At the intersection of labor, climate, and tenant organizing, I work toward a future where housing is a public utility. I have been organizing for a Just Transition with the Architecture Lobby’s Green New Deal Working Group since 2020. I am also a member of the Alternative Building Collective, which organizes practitioners in the architecture, engineering, and construction (AEC) industry towards climate action and alternative development models.

In my professional work, I perform construction administration and project management with non-profit organizations with roots in the city's community housing movement of the 1970s-1980s. Prior to this, I worked for Outside Development, an architectural research practice where I provided mapping and research assistance, to advocate for a urban form-of-life capable of breaking our dependence on fossil fuels.

Convent in the San Joaquin Valley
    Independent Work
  • Yale School of Architecture
  • Critic: Michael Szivos

A speculative project for a monastery of nuns, whose inhabitation permits corporeal readings of a former wetland. Sited in California’s San Joaquin Valley—a historical river basin that is now one of the most agriculturally productive landscape on earth—the nuns stage hysteric displays of metabolic self sabotage.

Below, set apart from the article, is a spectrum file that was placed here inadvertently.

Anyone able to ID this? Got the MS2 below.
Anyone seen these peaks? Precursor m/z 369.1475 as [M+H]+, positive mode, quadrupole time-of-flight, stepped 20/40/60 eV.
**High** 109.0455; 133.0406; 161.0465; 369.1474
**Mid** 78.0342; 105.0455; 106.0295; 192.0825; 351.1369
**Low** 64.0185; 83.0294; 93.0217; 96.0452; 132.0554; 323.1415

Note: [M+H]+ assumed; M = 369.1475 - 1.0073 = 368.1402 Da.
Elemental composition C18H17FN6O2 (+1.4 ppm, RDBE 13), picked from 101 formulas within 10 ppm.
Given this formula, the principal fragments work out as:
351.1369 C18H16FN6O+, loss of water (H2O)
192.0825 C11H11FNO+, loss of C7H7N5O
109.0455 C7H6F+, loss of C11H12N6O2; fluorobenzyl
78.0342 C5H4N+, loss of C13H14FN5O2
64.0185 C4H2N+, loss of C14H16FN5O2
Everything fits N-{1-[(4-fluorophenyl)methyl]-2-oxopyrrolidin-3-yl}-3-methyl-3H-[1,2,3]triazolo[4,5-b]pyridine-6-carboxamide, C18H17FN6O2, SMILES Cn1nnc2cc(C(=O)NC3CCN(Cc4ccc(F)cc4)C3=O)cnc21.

They tower over the I-5, at a junction where the Amazon fulfillment center approaches the San Luis Reservoir, bordering large-scale agriculture, quartered-off ducks clubs, and pristine wildlife refuges. Emulating Lina Bo Bardi’s Teatro Oficina, the convent’s architecture circumscribes the limits of human habitation. Circulation is cut, restricting movement to a spiral piling the nuns upward. The space accommodates the waste their life mandates—until their passing—as they attempt to demonstrate the metabolic distress of their locale. Their monastery hyperbolizes self-sufficiency and its limits in a commodity culture. Their only respite is to eat and keep what comes with that.